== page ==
By Colin Newman – The list of films shot in Oklahoma City isn’t super long. Generally, people who shoot films in Oklahoma are here for the wide open red plains, not for the mostly post-1950 landscape of OKC. The list is growing as our reputation as a “creative” city grows, but you would be hard pressed to put together a long list of movies filmed in OKC between 1950 and 2000.
One notable exception is “Surviving,” an ABC made for TV movie starring teen film stalwart Molly Ringwald at the height of her popularity alongside a bevy of talented character actors, including Ellen Burstyn and a very young River Phoenix. As soon as I became aware of it, I knew I needed to see it, if only for the vintage glimpses of the bad-old days of post-oil bust OKC.
Watching “Surviving” is a surreal experience for a number of reasons. Directed by BBC vet Warris Hussein (who directed the first cycle of Dr. Who), it was filmed in and around Nichols Hills, an area I have driven through very slowly many times. There aren’t many OKC landmarks on display (with the exception of Classen High School, now Classen SAS), but the general feel of slightly faded 1970s oil opulence and the big sky exteriors get the point across. Additionally, Ringwald’s character is very similar to the ones she played in the John Hughes classics “Sixteen Candles” and “The Breakfast Club,” giving the entire enterprise a highly familiar quality before going down some very dark roads in the second act, literally and figuratively. If you have ever wanted to hear Molly Ringwald discuss unsuccessfully euthanizing a sick chicken as a metaphor for a failed suicide attempt, this is the film you have been waiting for.
Ringwald plays Lonnie, who we learn early on has just been released from the hospital after a failed suicide attempt. Lonnie connects with family friend Rick (the improbably handsome Zach Galligan, best remembered from the Gremlins films). He charms her by being the only person who doesn’t treat her like she just got out of the mental hospital, and she charms him by being attractive and super into him. Clearly these two are deeply contemplative people.
Rick is an aspiring photographer, a dream quashed by his hyper-demanding father (Len Cariou), who wants him to be a surgeon like himself. Although the only photographs we see Rick take are creepy, candid shots of unsuspecting people, so maybe he’s right to push the lad in a different direction. Not everyone is worldly enough to be an undercover artist like the French photographer Sophie Calle. Things get interesting when young Rick discovers that his father is a philandering hypocrite and stops caring about his dictates. Meanwhile Lonnie discovers that her problems at home are right where she left them, and together they spiral downward in in familiar Romeo and Juliet fashion.
Since this is a film about teen suicide, it’s not a spoiler to reveal that they kill themselves at almost exactly the one hour mark. The remainder of the film is about the aftermath of their loss on the people around them, as the two families survey the wreckage left behind and try to salvage something worthwhile from it.
Despite a talented cast, the film is wildly uneven, and at time it threatens to topple under it’s own earnestness. The acting veers from subtle to wildly melodramatic, sometimes in the same scene. It’s strange in a way that only a made for TV movie can be. The script has moments of insight and emotional power more typical of the current “TV Golden Age” than a 1980s movie of the week, but it also has more than a few moments where it walks up to the line between earnest and preachy and then steps right over. Years of watching TV obsessively have trained me to see the invisible hand of the TV Executive when it reaches into the script, and it’s particularly jarring here. The graveside eulogies and high school teen suicide seminar (seriously) are adamant that you understand that this film is being presented as a Public Service Announcement. I’m here to tell you they can be safely fast-forwarded through. You won’t miss a thing. It was tragic, moving on now.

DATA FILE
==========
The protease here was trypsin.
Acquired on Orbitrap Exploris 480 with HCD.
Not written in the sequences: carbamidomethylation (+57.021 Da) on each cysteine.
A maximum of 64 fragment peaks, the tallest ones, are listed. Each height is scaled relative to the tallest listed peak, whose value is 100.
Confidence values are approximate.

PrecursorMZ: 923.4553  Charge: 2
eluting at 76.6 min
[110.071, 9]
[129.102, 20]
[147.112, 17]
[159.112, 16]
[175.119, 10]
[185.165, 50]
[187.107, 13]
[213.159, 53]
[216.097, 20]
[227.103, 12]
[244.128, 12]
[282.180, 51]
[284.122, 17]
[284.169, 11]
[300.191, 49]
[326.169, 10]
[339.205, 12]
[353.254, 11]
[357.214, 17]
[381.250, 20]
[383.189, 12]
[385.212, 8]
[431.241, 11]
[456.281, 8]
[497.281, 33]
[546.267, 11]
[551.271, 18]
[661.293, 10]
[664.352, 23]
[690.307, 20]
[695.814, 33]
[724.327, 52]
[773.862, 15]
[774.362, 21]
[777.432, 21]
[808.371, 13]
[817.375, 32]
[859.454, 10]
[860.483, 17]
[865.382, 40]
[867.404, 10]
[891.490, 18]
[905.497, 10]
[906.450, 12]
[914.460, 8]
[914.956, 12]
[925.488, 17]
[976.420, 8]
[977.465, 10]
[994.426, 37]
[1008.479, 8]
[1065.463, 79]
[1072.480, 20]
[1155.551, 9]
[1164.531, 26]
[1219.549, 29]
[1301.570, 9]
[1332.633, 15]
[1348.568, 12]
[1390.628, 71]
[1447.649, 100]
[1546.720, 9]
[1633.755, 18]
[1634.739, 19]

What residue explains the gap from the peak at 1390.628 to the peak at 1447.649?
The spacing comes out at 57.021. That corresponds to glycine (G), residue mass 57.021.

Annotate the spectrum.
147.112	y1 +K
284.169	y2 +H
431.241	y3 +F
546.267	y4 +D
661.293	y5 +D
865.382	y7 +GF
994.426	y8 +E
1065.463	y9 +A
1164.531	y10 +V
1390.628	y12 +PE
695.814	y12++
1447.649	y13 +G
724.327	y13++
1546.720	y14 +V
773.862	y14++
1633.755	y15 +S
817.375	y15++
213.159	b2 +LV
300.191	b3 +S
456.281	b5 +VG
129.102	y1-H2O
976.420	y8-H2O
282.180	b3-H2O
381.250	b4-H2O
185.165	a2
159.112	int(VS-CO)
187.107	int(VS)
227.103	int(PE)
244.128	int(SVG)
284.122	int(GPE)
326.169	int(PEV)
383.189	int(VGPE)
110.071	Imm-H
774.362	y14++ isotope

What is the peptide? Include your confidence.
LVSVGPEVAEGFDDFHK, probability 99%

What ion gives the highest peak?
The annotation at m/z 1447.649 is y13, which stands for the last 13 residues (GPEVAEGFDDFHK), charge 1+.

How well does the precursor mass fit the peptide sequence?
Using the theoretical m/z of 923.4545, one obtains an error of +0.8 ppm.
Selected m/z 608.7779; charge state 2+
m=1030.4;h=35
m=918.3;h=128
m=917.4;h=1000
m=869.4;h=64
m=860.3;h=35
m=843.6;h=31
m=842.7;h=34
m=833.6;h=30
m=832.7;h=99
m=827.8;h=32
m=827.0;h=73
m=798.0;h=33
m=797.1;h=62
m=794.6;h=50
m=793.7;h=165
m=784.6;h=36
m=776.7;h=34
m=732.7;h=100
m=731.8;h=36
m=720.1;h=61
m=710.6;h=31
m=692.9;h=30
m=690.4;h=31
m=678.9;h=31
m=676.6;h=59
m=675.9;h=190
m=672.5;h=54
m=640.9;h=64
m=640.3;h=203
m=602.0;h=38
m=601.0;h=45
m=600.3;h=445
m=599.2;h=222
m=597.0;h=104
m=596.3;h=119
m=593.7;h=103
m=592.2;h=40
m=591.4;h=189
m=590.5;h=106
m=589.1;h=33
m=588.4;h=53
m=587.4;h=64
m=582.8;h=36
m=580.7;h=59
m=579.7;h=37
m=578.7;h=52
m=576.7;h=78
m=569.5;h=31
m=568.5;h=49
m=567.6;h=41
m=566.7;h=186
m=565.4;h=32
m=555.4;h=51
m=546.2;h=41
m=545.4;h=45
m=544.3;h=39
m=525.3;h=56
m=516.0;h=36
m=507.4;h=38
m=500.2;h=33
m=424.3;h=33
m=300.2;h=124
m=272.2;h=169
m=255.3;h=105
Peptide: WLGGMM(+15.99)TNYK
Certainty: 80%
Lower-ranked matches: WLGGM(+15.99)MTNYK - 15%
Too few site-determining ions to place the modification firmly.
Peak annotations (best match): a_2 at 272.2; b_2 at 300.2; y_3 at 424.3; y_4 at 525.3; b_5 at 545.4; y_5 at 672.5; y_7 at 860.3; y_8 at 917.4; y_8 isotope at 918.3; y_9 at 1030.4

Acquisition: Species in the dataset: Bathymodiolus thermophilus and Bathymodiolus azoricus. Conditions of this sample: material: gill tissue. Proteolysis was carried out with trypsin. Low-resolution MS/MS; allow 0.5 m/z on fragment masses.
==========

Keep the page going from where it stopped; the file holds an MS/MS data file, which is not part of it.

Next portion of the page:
The most endearing thing about this film is how much better it is than it needs to be, even as it falls short of actually being good. “Surviving” was the follow-up to ABC’s wildly acclaimed nuclear apocalypse film The Day After and it has ambition in spades. Everyone involved seems to have at least occasionally put their best effort into it. Apparently there was a minor controversy over the fact that it was snubbed for an Emmy, and the script won the Humanitas Prize, which Wikipedia tells me “is an award for film and television writing intended to promote human dignity, meaning, and freedom.” “Surviving” is much better than typical Movie of the Week fare, and is even a cut above the bottom tier of 80s “brat pack” films. There’s a good movie in here somewhere, they just didn’t quite find it.
If you want to find it, you can’t purchase it here, because it is out of print. You can look for it at local “Mom and Pop” movie rental places with obscure and strange VHS sections, eBay or at your local thrift shop (your best bet might be The Golden Goose Flea market out there in Midwest City), or you can easily download it on the Internet, provided that you know how to use a search engine and bittorrent. Not that I’m advising you to break copyright laws, I’m just saying, if you’re desperately trying to find it and it’s no where to be found, there are ways. If you’re a good citizen, you might lobby Amazon, Netflix, or Hulu’s customer service departments (or online form equivalents) in the hopes they’ll offer it as a selection soon.